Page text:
As the federal lawsuits keep piling up in an effort to expose discrimination in legal matters, consider this: the economy is still in a recession.  The federal government, in its zeal to protect the erroneous Christian philosophy that marriage is a vow before G0d between one man and one woman, is wasting hundreds of thousands, if not millions of dollars, to make it appear as though the discriminatory policies are legal – similar to the other horrifying human rights violations like detention without representation, domestic wire tapping and torture.

Related News Articles:

Massachusetts sues U.S. over gay marriage rights | U.S. | Reuters.

State Suit Challenges U.S. Defense of Marriage Act – NYTimes.com.

Mass. to challenge US marriage law – The Boston Globe.

Video:

Obama Administration’s Anti-Gay DOMA Memorandum In Review.

June 12, 2009 By: jaysays Category: LGBT News, Marriage Equality

ObamaReports are circulating about the Obama Administration’s recent comments in their “Memorandum of Points and Authorities in Support of Defendant United State’s of America’s Motion to Dismiss” filed in the Smelt case [Case 8:09-CV-00286-DOC-MLG in the United States District Court, Central District of California, Southern Division].  Some blogs are already reporting that the administration equates gay marriage to “incest and child marriage.”  However, after a review of the Memorandum, the reference to “incest” or “marrying children” relating to gay marriage is thus:

Wilkins v. Zelichowski, 140 A.2d 65, 67-68 (N.J. 1958) (marriage of 16-year-old female held invalid in New Jersey, regardless of validity in Indiana where performed, in light of N.J. policy reflected in statute permitting adult female to secure annulment of her underage marriage); In re Mortenson’s Estate, 316 P.2d 1106 (Ariz. 1957) (marriage of first cousins held invalid in Arizona, though lawfully performed in New Mexico, given Arizona policy reflected in statute declaring such marriages “prohibited and void”).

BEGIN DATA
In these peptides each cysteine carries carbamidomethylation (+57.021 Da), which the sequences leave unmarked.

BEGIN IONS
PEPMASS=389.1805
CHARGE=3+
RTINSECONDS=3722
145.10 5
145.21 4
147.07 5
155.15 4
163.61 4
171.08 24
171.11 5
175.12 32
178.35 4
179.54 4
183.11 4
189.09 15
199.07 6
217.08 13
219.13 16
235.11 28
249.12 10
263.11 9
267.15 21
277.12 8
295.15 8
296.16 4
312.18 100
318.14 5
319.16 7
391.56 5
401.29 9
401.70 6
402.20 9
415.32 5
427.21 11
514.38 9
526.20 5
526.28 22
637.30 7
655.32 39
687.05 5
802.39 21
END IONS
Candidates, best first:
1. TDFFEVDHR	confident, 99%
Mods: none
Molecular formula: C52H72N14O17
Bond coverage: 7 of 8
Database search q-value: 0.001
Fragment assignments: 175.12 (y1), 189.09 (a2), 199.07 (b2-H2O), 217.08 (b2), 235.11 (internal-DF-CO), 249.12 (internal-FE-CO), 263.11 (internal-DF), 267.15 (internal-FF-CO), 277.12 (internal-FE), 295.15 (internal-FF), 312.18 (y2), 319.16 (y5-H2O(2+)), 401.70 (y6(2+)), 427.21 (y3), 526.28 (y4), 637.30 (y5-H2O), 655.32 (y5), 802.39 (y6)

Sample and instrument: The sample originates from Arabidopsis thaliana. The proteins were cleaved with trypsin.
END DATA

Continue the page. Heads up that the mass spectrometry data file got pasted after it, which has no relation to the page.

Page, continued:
The citing of case law was used to show a states interest in marriage, but it is considered an affront by many in the LGBT community.

A copy of the Removal to Federal Court (with the Original Complaint attached) is available in PDF here.  It is important to note that the arguments made in the USA’s memorandum directly respond to the allegations made in the Complaint.  The following is a summary [as simplified as possible] of the United State’s response to the allegations made by Smelt:

  1. The Court Lacks Jurisdiction:  With this argument, the Defendant claims that because the case was removed from State Court, the Federal Court lacks jurisdiction.  This is a challenge to legal process, rather than directly related to DOMA.  It is interesting to note that the Defendant USA is the party that filed for removal of the action from the California Superior Court into the Federal Courts.  If the Court determines that it lacks jurisdiction, no other points need be argued.  The case will be dismissed.
  2. The Plaintiff’s Lack Standing: Generally speaking, standing under the law asks, does the party have sufficient stake in the controversy to bring a claim?  If the answer is “no” then the party has no grounds for the lawsuit and it must be dismissed.  Again, this is more procedural than with regard to DOMA specifically.  The allegations made by the good ole US of A are that the Plaintiffs’ do not “‘have plans to seek recognition of their . . . California marriage in another state’ … have not established an ‘imminent injury’ and ‘do not suggest that they have applied for any federal benefits, much less been denied any at this point.'”  As with jurisdiction, if the Court determines that Plaintiff lacks standing, no other points need be argued.  The case will be dismissed.
  3. DOMA Is a Valid Exercise of Congress’s Power under the Full Faith and Credit Clause:  The USA cites two factors as to why DOMA is not a violation of the Full Faith and Credit Clause being: (i) the Full Faith and Credit Clause “has never been construed to require one State to give absolute deference to another State’s laws in all circumstances; and (ii) because Congress is expressly empowered to prescribe “the Effect” of one state’s laws over another.